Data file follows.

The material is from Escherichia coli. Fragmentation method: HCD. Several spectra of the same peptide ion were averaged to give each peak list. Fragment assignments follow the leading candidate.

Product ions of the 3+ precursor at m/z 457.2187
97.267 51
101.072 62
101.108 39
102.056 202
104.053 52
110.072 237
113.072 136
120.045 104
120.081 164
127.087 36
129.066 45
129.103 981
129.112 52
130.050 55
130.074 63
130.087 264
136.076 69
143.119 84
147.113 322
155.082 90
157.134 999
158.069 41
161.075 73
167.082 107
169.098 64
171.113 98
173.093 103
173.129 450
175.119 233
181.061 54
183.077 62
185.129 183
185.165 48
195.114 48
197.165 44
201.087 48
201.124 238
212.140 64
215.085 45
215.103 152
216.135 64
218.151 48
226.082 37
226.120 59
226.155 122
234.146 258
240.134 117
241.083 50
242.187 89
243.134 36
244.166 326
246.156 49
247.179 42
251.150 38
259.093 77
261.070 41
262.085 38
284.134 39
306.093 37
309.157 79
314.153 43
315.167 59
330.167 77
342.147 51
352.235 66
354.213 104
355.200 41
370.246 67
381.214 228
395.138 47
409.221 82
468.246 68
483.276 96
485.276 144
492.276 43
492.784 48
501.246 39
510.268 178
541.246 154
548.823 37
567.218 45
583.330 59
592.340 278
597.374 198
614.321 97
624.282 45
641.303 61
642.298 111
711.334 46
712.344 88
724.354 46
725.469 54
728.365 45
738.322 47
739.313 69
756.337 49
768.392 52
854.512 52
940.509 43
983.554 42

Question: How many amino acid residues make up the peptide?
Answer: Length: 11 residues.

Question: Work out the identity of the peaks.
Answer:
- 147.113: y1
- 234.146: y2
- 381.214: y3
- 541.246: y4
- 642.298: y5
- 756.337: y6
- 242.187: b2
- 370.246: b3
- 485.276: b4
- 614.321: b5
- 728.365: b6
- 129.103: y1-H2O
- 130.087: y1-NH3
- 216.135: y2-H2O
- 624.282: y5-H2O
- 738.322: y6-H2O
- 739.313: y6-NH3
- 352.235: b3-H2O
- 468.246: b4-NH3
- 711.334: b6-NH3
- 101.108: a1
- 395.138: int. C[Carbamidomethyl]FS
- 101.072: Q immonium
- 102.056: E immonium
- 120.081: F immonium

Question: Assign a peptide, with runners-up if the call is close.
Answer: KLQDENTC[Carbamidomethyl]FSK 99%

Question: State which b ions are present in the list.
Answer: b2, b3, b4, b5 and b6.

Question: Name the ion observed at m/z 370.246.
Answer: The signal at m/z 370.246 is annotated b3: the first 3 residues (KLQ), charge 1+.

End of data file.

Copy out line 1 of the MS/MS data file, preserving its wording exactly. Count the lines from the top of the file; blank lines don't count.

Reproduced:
The material is from Escherichia coli. Fragmentation method: HCD. Several spectra of the same peptide ion were averaged to give each peak list. Fragment assignments follow the leading candidate.